With hours to go before the electoral fate of Jayalalitha will be known, the AIADMK supremo has let politicos and the common people of native Tamil Nadu do the Round Robin, trying to make sense of her last-minute decision to contest two more seats in the May 10 assembly elections in the state, apart from the two for which she had filed nomination papers.
It seems to have puzzled legal pundits and Election Commission officials, who see no particular reason for Jayalalitha filing nomination papers from four constituencies, which by itself can cause disqualification.
According to the Election Commission Handbook for Returning Officers, the nominations of any person filing papers in more than two constituencies, could be rejected, after satisfying themselves "beyond a shadow of doubt" about the genuineness of the papers or authorisation, as the case may be.
The question of genuineness of the nominations has been mandatory, if
only to check against mischief, where unknown to the nominee, nominations in his name could be filed in more than two constituencies.
In this case, Jayalalitha herself filed the papers in Krishnagiri and Andipatti in the early days of nomination-filing. Her papers in Bhuvanagiri and Pudukottai were filed by authorised representatives on Monday, the last day set for the purpose.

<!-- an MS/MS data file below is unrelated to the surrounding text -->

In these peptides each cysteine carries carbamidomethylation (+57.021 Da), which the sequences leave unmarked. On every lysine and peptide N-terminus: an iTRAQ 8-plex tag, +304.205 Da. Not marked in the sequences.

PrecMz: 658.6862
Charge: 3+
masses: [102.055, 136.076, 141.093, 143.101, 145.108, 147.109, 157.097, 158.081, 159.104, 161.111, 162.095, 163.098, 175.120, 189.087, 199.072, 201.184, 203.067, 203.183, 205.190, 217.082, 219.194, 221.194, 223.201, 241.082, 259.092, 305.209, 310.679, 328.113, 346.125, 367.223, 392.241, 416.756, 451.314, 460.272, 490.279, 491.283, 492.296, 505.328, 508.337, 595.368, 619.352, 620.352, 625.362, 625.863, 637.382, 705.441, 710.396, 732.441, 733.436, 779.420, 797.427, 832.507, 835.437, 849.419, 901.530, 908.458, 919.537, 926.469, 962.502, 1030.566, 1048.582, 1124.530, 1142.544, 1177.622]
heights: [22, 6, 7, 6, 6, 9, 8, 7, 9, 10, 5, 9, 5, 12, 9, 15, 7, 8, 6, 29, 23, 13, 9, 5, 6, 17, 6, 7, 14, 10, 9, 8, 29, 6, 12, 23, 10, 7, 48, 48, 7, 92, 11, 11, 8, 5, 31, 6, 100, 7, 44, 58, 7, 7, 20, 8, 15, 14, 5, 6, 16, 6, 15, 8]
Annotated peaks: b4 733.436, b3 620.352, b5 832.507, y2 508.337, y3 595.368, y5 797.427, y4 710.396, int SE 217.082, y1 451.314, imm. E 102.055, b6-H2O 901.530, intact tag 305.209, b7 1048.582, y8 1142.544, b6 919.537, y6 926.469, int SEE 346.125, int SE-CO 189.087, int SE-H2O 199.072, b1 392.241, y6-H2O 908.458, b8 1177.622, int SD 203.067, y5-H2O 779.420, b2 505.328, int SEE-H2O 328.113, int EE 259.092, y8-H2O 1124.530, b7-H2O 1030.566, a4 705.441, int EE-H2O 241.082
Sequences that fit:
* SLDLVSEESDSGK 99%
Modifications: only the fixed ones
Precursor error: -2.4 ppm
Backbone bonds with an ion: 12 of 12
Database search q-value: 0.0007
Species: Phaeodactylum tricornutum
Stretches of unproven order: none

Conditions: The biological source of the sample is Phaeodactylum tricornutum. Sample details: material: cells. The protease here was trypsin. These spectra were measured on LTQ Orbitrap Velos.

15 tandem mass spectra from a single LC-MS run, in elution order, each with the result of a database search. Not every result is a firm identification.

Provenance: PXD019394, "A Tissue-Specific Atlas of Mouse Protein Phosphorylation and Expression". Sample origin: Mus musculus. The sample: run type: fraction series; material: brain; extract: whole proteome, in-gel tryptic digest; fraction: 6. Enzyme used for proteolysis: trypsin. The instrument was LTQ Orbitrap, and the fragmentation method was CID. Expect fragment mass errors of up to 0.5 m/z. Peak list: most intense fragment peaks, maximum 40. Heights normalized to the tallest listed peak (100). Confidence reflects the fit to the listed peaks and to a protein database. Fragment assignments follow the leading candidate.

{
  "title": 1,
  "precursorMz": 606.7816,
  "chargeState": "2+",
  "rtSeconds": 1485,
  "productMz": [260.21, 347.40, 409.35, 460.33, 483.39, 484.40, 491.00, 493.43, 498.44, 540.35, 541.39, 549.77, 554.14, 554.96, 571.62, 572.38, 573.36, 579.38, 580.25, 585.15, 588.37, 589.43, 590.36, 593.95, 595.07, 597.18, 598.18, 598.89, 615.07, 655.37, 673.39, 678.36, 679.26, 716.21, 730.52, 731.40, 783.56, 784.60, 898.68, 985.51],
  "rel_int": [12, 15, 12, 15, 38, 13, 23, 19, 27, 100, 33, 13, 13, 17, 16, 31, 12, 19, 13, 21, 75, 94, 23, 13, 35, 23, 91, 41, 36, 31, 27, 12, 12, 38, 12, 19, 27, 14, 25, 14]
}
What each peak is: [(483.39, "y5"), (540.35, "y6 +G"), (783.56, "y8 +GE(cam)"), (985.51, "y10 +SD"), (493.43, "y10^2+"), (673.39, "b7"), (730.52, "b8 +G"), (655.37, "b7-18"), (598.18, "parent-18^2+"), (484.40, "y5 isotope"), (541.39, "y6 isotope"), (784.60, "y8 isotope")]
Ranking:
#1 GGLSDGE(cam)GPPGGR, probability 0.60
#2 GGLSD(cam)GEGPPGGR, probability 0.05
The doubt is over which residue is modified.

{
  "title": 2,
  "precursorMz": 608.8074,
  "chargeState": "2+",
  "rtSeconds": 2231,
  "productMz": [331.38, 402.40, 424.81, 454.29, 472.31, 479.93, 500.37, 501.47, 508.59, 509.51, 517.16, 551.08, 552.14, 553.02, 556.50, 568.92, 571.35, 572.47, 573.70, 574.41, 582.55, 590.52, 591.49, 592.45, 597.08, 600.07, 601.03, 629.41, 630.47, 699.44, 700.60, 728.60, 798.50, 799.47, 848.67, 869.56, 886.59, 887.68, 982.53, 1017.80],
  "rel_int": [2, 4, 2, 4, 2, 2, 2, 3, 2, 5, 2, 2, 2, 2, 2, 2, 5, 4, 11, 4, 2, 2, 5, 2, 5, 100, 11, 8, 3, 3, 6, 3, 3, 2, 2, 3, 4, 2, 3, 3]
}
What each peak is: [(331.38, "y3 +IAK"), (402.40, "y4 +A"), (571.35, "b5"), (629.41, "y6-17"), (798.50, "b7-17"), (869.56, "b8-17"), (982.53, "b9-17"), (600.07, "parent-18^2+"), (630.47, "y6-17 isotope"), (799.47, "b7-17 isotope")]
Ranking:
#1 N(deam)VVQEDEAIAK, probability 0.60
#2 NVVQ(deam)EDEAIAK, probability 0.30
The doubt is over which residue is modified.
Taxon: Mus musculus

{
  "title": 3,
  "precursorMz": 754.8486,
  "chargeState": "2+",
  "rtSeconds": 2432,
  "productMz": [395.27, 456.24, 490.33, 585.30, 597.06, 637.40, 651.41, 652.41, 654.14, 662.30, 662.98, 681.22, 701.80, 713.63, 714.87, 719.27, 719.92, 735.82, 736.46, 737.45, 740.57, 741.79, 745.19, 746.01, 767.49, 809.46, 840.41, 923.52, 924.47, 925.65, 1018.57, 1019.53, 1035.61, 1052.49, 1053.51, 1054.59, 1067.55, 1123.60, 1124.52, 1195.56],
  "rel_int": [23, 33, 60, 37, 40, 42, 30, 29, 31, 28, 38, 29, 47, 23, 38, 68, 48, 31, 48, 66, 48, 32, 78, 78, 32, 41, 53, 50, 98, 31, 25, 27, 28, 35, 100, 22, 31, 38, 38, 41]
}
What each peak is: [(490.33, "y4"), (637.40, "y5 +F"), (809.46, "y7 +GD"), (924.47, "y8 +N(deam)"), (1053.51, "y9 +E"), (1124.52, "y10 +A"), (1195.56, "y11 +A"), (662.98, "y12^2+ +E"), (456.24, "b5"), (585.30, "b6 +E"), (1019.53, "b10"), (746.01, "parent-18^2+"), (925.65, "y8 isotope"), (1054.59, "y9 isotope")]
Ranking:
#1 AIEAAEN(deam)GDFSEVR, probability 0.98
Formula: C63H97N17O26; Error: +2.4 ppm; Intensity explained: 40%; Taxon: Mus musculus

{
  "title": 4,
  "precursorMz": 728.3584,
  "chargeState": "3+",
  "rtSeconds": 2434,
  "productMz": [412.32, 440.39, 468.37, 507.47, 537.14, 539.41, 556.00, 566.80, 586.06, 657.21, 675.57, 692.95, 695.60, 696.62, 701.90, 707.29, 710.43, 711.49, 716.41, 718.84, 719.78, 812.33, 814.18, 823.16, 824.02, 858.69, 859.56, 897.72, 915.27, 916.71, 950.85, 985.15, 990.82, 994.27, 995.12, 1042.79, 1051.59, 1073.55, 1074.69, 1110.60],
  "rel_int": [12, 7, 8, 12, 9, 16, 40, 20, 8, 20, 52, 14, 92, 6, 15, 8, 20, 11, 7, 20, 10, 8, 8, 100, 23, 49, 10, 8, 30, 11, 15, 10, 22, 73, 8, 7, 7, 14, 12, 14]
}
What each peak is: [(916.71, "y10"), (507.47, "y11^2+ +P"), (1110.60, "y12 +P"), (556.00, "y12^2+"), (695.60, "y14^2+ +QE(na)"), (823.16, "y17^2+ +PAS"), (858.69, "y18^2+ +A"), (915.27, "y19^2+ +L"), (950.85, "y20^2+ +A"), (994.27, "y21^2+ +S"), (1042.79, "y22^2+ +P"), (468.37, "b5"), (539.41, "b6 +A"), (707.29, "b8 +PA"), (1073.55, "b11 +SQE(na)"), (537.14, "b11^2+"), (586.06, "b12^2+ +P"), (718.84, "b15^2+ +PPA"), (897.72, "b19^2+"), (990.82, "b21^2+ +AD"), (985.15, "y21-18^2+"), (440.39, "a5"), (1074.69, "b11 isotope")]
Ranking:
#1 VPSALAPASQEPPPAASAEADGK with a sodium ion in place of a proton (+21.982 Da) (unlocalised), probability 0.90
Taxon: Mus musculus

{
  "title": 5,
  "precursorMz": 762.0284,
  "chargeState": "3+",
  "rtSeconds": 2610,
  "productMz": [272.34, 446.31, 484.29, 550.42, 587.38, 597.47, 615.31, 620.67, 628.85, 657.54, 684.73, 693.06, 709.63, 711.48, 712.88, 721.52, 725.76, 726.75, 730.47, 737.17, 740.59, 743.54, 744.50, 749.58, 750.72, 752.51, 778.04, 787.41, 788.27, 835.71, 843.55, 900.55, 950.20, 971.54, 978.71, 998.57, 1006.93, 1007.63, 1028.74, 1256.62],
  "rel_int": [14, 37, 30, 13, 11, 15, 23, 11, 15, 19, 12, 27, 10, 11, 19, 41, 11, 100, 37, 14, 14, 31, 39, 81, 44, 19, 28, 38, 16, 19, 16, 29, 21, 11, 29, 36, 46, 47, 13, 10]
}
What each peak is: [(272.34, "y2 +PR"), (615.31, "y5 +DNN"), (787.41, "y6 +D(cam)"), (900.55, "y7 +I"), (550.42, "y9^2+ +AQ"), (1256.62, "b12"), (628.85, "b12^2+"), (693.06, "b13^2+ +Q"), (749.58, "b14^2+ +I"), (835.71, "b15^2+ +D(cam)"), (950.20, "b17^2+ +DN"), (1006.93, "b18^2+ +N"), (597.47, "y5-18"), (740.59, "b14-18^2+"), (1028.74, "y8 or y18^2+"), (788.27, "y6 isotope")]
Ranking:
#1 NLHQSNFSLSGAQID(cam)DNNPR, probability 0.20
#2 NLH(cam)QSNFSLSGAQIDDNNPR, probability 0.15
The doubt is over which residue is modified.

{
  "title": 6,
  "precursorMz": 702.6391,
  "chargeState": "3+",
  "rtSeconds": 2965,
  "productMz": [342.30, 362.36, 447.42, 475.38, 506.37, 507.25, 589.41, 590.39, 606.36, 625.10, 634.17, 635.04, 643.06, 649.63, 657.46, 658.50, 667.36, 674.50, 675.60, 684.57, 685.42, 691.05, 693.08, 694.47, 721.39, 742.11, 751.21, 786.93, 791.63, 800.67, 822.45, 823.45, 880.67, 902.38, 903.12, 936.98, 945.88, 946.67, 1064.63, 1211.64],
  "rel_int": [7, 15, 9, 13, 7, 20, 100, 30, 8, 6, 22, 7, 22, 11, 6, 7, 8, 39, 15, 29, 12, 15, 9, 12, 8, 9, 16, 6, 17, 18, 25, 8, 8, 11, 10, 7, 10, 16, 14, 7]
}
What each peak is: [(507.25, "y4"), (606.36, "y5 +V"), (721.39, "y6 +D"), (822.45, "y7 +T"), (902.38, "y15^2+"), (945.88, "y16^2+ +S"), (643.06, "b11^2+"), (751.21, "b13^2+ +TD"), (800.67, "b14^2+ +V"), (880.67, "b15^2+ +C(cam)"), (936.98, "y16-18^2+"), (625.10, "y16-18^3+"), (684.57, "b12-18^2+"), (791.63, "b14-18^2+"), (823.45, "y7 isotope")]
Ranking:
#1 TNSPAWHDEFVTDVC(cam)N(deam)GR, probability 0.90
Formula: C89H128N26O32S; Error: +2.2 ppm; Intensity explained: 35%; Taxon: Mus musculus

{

Though the Tamil media is abuzz with the news since the two new nominations were filed, there has been no denial from Jayalalitha's side. If there is any before the returning officers, it could become as much political meat as legal.
With opinion divided on the larger disqualification issue, there are those who argue that Jayalalitha would rather have her candidature disqualified on technical grounds, than on a substantive issue.
Filing nominations in more than two constituencies could provide the technical reason for disqualification. Against this, the "unresolved issue" on the suspension of her conviction could cause a substantive reason, which, it seems, her camp, would rather not be recorded by the returning officers, if and when her nominations are rejected. Or, so goes the argument.
Indications are that the AIADMK leadership has not lost hope on the
assembly polls, per se, with or without Jayalalitha contesting. There are those in the party who feel that any disqualification of Jayalalitha would generate a sympathy wave in her favour, which could ensure the electoral victory of the AIADMK alliance. It is then that they do not want any substantive reason for rejection of her nominations now, being cited for denying her the chance of becoming chief minister without being elected a legislator.
It is too early to say if such a situation would arise, or if the constitutional authorities like the governor and higher judiciary would entertain such a situation, if it arose. There is also the possibility of the AIADMK allies seeking another chief ministerial nominee from within the party, or outside, if only to ensure that the spirit of the law was not violated,
and to ensure that they did not become party to making a mockery of constitutional provisions, and the spirit of these provisions.